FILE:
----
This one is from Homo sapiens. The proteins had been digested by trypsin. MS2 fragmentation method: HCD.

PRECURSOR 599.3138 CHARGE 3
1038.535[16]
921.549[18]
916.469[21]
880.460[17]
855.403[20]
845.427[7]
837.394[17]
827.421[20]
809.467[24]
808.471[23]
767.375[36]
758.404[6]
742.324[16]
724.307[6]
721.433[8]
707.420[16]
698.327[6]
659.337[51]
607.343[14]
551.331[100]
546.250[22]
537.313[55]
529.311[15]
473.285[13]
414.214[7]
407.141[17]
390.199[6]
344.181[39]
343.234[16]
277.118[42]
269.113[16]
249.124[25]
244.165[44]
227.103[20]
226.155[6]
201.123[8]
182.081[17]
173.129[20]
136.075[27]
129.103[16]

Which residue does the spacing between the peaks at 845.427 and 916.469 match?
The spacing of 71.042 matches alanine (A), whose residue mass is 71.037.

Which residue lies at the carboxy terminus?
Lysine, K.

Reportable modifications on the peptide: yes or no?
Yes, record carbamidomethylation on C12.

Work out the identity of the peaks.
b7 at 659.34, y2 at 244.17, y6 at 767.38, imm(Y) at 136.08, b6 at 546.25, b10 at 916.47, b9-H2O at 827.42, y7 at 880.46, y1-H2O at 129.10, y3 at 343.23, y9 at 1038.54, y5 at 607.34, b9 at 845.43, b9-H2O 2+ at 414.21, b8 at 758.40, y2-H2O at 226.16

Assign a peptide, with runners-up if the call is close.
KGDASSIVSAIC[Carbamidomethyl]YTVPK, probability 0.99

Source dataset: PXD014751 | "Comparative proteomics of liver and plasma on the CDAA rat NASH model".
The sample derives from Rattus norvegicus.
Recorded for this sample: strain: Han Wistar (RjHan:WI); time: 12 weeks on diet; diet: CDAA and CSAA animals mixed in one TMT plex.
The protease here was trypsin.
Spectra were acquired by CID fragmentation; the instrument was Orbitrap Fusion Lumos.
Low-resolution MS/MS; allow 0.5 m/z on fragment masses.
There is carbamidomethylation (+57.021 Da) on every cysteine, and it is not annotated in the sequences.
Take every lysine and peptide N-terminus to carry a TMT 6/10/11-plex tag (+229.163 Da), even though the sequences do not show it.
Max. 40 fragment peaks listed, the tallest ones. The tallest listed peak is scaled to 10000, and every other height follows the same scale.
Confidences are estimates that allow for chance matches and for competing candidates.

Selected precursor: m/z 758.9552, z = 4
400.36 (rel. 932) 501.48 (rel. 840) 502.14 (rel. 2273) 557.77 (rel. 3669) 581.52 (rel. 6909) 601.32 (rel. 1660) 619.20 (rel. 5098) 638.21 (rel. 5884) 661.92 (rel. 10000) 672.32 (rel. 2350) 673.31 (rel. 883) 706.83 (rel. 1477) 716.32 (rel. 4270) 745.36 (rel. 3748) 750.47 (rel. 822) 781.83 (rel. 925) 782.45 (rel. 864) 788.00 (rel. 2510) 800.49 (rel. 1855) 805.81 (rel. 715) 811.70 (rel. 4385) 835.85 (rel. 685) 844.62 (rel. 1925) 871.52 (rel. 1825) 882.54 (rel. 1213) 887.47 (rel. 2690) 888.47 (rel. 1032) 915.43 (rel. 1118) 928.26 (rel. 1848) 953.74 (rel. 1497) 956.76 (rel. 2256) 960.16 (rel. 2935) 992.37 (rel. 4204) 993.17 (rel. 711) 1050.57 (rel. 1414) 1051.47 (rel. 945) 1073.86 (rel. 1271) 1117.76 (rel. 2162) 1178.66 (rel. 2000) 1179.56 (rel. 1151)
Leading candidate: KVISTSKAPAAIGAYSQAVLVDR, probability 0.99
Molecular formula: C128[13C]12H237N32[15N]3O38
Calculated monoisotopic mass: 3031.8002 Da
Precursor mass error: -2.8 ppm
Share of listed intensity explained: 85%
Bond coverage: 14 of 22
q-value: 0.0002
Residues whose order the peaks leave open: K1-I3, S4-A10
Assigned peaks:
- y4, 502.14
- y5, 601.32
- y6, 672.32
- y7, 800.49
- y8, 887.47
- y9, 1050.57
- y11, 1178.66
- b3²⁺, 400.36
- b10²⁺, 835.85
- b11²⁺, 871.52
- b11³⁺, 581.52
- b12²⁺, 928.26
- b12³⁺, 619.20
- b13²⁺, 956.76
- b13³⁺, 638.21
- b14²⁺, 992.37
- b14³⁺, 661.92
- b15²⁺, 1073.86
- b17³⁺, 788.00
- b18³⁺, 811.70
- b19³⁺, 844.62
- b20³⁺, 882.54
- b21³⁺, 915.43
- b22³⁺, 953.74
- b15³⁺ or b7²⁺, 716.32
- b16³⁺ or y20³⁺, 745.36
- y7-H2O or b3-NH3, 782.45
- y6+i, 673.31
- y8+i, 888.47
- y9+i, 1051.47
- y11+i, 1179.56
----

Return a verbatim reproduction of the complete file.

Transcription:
This one is from Homo sapiens. The proteins had been digested by trypsin. MS2 fragmentation method: HCD.

PRECURSOR 599.3138 CHARGE 3
1038.535[16]
921.549[18]
916.469[21]
880.460[17]
855.403[20]
845.427[7]
837.394[17]
827.421[20]
809.467[24]
808.471[23]
767.375[36]
758.404[6]
742.324[16]
724.307[6]
721.433[8]
707.420[16]
698.327[6]
659.337[51]
607.343[14]
551.331[100]
546.250[22]
537.313[55]
529.311[15]
473.285[13]
414.214[7]
407.141[17]
390.199[6]
344.181[39]
343.234[16]
277.118[42]
269.113[16]
249.124[25]
244.165[44]
227.103[20]
226.155[6]
201.123[8]
182.081[17]
173.129[20]
136.075[27]
129.103[16]

Which residue does the spacing between the peaks at 845.427 and 916.469 match?
The spacing of 71.042 matches alanine (A), whose residue mass is 71.037.

Which residue lies at the carboxy terminus?
Lysine, K.

Reportable modifications on the peptide: yes or no?
Yes, record carbamidomethylation on C12.

Work out the identity of the peaks.
b7 at 659.34, y2 at 244.17, y6 at 767.38, imm(Y) at 136.08, b6 at 546.25, b10 at 916.47, b9-H2O at 827.42, y7 at 880.46, y1-H2O at 129.10, y3 at 343.23, y9 at 1038.54, y5 at 607.34, b9 at 845.43, b9-H2O 2+ at 414.21, b8 at 758.40, y2-H2O at 226.16

Assign a peptide, with runners-up if the call is close.
KGDASSIVSAIC[Carbamidomethyl]YTVPK, probability 0.99

Source dataset: PXD014751 | "Comparative proteomics of liver and plasma on the CDAA rat NASH model".
The sample derives from Rattus norvegicus.
Recorded for this sample: strain: Han Wistar (RjHan:WI); time: 12 weeks on diet; diet: CDAA and CSAA animals mixed in one TMT plex.
The protease here was trypsin.
Spectra were acquired by CID fragmentation; the instrument was Orbitrap Fusion Lumos.
Low-resolution MS/MS; allow 0.5 m/z on fragment masses.
There is carbamidomethylation (+57.021 Da) on every cysteine, and it is not annotated in the sequences.
Take every lysine and peptide N-terminus to carry a TMT 6/10/11-plex tag (+229.163 Da), even though the sequences do not show it.
Max. 40 fragment peaks listed, the tallest ones. The tallest listed peak is scaled to 10000, and every other height follows the same scale.
Confidences are estimates that allow for chance matches and for competing candidates.

Selected precursor: m/z 758.9552, z = 4
400.36 (rel. 932) 501.48 (rel. 840) 502.14 (rel. 2273) 557.77 (rel. 3669) 581.52 (rel. 6909) 601.32 (rel. 1660) 619.20 (rel. 5098) 638.21 (rel. 5884) 661.92 (rel. 10000) 672.32 (rel. 2350) 673.31 (rel. 883) 706.83 (rel. 1477) 716.32 (rel. 4270) 745.36 (rel. 3748) 750.47 (rel. 822) 781.83 (rel. 925) 782.45 (rel. 864) 788.00 (rel. 2510) 800.49 (rel. 1855) 805.81 (rel. 715) 811.70 (rel. 4385) 835.85 (rel. 685) 844.62 (rel. 1925) 871.52 (rel. 1825) 882.54 (rel. 1213) 887.47 (rel. 2690) 888.47 (rel. 1032) 915.43 (rel. 1118) 928.26 (rel. 1848) 953.74 (rel. 1497) 956.76 (rel. 2256) 960.16 (rel. 2935) 992.37 (rel. 4204) 993.17 (rel. 711) 1050.57 (rel. 1414) 1051.47 (rel. 945) 1073.86 (rel. 1271) 1117.76 (rel. 2162) 1178.66 (rel. 2000) 1179.56 (rel. 1151)
Leading candidate: KVISTSKAPAAIGAYSQAVLVDR, probability 0.99
Molecular formula: C128[13C]12H237N32[15N]3O38
Calculated monoisotopic mass: 3031.8002 Da
Precursor mass error: -2.8 ppm
Share of listed intensity explained: 85%
Bond coverage: 14 of 22
q-value: 0.0002
Residues whose order the peaks leave open: K1-I3, S4-A10
Assigned peaks:
- y4, 502.14
- y5, 601.32
- y6, 672.32
- y7, 800.49
- y8, 887.47
- y9, 1050.57
- y11, 1178.66
- b3²⁺, 400.36
- b10²⁺, 835.85
- b11²⁺, 871.52
- b11³⁺, 581.52
- b12²⁺, 928.26
- b12³⁺, 619.20
- b13²⁺, 956.76
- b13³⁺, 638.21
- b14²⁺, 992.37
- b14³⁺, 661.92
- b15²⁺, 1073.86
- b17³⁺, 788.00
- b18³⁺, 811.70
- b19³⁺, 844.62
- b20³⁺, 882.54
- b21³⁺, 915.43
- b22³⁺, 953.74
- b15³⁺ or b7²⁺, 716.32
- b16³⁺ or y20³⁺, 745.36
- y7-H2O or b3-NH3, 782.45
- y6+i, 673.31
- y8+i, 888.47
- y9+i, 1051.47
- y11+i, 1179.56